Nissan is aiming to change the face of endurance racing forever by becoming a founding partner in the Nissan DeltaWing.
The Nissan engine will power the DeltaWing car as it races for the first time at the legendary Le Mans 24 Hours (16-17 June).
While Nissan DeltaWing will not be classified in the 2012 Le Mans 24 Hours, the Company is looking to showcase the technology that will show one potential direction for the future of motorsport and will feed into the research and development of future technologies, that filter down to Nissan’s road car product range.
A race-prepared 1.6-litre four-cylinder engine, featuring direct petrol injection and a turbocharger, will power Nissan DeltaWing, which is half the weight and has half the aerodynamic drag of a conventional racer.
“As motor racing rulebooks have become tighter over time, racing cars look more and more similar and the technology used has had less and less relevance to road car development. Nissan DeltaWing aims to change that and we were an obvious choice to become part of the project,” said Andy Palmer, executive vice president, Nissan Motor Co., Ltd.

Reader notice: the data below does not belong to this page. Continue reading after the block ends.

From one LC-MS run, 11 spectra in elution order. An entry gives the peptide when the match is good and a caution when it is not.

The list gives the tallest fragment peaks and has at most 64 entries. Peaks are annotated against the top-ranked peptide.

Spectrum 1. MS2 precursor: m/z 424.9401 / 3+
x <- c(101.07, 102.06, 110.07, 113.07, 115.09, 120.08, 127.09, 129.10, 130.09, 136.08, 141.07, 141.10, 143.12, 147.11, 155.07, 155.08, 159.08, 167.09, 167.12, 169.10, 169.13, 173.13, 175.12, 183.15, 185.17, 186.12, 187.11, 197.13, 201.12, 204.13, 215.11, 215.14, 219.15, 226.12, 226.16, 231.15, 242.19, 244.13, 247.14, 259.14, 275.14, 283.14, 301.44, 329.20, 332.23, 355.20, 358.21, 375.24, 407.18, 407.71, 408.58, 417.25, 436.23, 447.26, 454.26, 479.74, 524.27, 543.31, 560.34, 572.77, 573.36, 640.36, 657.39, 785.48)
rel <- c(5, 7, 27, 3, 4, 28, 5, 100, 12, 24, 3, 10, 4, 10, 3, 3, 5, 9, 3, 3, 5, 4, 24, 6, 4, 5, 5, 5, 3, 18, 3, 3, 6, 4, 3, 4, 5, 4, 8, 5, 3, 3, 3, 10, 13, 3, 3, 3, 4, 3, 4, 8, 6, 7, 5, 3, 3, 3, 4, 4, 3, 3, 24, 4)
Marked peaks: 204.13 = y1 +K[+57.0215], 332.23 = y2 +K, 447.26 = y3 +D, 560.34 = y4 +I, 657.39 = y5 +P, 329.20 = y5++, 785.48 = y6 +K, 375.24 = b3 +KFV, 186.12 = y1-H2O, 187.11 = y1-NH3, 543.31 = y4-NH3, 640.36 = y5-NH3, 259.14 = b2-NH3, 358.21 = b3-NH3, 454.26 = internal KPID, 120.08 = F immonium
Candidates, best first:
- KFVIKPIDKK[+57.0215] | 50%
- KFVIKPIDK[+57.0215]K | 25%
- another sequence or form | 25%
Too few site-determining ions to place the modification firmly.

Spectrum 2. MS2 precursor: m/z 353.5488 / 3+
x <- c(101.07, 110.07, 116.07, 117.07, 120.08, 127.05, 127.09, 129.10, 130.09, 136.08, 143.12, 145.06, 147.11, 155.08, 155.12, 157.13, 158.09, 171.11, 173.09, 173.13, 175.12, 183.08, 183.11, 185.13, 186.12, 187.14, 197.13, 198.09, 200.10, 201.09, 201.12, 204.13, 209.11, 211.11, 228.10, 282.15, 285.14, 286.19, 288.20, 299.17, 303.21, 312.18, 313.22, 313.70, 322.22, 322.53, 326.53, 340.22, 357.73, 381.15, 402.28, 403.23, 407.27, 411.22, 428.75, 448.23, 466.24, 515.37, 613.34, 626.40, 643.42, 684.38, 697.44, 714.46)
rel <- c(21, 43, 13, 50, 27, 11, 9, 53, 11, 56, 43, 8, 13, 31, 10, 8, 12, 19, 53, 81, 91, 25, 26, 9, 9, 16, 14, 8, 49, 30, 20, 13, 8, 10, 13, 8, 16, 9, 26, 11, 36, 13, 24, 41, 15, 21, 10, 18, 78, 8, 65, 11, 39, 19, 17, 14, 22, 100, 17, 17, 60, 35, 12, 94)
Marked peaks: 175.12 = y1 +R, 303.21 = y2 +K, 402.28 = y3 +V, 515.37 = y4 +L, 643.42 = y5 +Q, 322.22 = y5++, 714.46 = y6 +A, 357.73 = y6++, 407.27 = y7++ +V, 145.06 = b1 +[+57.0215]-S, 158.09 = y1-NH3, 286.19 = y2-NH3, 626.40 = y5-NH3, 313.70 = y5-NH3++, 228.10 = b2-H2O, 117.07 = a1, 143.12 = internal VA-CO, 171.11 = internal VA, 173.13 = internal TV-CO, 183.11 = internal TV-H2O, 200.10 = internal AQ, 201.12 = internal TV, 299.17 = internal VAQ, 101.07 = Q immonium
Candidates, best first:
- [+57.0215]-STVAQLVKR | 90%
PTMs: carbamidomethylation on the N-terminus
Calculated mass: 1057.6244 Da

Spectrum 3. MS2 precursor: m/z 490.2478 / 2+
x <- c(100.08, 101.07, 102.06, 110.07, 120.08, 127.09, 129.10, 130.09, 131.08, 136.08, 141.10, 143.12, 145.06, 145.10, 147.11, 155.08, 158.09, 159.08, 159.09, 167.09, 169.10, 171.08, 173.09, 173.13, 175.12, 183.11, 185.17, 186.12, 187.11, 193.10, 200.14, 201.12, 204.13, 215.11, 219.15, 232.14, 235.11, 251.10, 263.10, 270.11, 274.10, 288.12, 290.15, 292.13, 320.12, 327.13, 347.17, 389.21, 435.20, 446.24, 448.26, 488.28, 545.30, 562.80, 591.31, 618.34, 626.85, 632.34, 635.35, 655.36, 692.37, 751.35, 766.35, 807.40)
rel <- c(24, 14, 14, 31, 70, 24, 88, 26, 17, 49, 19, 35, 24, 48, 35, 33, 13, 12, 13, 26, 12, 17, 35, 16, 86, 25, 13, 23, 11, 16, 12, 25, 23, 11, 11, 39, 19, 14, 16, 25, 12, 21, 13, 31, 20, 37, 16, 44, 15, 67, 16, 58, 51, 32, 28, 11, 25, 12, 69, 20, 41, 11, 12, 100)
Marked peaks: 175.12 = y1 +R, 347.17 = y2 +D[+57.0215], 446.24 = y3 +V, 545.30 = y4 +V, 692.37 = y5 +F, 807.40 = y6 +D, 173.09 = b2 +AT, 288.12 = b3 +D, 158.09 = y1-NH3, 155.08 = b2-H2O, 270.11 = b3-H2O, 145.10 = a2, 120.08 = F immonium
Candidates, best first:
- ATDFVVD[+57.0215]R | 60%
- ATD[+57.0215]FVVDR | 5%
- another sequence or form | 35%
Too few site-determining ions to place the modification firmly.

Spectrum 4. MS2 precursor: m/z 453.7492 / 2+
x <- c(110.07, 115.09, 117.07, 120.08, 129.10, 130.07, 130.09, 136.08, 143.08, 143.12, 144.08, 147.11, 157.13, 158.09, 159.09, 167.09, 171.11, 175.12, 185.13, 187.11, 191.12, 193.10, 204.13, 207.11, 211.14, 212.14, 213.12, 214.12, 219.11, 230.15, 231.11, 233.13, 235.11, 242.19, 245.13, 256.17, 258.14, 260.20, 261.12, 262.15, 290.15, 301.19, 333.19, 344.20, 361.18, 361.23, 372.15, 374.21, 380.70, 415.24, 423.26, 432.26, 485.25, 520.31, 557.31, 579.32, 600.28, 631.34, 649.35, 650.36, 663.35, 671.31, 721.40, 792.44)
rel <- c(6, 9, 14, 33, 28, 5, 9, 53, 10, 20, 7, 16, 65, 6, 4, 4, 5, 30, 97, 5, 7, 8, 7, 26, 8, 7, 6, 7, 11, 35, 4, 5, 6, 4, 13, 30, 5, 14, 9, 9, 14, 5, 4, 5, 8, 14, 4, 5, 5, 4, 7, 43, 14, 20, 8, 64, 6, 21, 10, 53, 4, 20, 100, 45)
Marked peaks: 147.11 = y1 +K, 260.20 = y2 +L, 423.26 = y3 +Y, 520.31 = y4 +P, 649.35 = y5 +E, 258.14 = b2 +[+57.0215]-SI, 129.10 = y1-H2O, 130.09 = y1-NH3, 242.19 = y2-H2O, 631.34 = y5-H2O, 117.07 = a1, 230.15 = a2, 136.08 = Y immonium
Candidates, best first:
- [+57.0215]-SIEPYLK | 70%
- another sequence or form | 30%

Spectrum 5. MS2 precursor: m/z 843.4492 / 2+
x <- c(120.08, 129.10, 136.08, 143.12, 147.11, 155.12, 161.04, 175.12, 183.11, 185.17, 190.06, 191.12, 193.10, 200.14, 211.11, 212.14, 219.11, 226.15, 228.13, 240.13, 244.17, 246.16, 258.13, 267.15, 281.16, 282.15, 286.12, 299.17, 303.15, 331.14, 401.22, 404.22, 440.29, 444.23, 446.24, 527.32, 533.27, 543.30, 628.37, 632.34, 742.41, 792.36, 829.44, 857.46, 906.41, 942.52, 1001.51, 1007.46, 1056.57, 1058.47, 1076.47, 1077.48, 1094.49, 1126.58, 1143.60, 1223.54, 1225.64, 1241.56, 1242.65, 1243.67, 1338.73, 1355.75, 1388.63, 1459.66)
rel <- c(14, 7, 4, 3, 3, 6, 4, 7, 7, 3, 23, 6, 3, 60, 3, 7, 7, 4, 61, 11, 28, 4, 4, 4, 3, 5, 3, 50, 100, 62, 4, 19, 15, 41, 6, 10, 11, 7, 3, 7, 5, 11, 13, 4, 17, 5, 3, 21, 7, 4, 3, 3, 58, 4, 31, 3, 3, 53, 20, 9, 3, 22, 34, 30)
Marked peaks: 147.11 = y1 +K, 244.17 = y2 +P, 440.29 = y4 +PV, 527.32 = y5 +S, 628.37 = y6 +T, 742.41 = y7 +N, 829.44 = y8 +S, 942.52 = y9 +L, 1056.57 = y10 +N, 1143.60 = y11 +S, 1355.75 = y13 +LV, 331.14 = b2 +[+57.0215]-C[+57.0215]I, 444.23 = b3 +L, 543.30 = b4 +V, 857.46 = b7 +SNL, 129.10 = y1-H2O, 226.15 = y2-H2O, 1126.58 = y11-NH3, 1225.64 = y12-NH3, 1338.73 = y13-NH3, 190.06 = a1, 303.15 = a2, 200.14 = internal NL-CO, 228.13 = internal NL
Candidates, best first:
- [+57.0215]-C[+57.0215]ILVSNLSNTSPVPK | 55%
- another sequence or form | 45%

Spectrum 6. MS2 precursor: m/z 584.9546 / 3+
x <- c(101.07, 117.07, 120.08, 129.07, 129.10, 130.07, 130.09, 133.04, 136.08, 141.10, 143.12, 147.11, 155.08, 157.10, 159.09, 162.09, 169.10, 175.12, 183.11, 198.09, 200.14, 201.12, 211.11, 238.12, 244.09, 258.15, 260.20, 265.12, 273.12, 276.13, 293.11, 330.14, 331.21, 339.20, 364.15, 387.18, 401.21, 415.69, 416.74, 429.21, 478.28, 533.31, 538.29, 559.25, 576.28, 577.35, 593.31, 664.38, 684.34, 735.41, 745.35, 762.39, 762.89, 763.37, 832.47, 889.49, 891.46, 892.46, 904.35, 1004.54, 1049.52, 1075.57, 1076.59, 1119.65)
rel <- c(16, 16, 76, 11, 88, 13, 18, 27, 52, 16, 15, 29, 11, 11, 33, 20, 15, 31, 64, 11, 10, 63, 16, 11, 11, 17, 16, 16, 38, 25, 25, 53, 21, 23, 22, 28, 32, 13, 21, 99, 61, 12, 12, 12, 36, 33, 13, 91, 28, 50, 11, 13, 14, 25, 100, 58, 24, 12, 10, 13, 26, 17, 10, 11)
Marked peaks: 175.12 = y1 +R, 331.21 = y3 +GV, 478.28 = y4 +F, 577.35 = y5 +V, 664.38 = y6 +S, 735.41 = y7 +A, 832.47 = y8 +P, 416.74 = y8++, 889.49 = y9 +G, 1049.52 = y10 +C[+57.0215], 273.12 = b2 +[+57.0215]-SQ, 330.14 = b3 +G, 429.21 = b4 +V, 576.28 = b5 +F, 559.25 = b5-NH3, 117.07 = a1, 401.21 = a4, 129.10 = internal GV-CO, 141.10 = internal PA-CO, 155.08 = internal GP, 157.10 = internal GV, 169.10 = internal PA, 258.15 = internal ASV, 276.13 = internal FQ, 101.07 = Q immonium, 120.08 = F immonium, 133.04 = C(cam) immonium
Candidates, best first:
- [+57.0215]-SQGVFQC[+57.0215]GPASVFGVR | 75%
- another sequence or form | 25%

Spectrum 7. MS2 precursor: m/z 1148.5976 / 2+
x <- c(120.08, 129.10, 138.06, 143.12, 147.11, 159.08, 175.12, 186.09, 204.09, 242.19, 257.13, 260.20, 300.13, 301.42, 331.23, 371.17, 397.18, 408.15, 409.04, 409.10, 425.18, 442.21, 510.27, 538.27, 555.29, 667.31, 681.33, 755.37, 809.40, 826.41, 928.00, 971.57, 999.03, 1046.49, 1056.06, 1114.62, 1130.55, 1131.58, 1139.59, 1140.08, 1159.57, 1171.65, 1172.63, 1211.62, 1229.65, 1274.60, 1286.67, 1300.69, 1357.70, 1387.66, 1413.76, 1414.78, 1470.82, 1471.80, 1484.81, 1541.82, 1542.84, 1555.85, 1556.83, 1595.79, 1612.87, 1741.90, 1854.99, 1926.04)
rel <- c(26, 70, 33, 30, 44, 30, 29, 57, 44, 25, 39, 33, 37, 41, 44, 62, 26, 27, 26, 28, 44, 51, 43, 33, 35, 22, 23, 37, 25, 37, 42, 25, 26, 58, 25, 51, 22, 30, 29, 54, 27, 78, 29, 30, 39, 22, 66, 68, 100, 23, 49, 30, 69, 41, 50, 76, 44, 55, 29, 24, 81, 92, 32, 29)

“But this is just the start of our involvement. Nissan DeltaWing embodies a vast number of highly-innovative ideas that we can learn from. At the same time, our engineering resources and commitment to fuel efficiency leadership via our PureDrive strategy will help develop DeltaWing into a testbed of innovation for Nissan.”
“This announcement gives Nissan the opportunity to become part of a ground-breaking motorsport project and one which could shape the future of the sport,” he added.
Nissan DeltaWing concept originator and designer, Briton Ben Bowlby, said: “Nissan has provided us with our first choice engine. It’s a spectacular piece. We’ve got the engine of our dreams: it’s the right weight, has the right power and it’s phenomenally efficient.”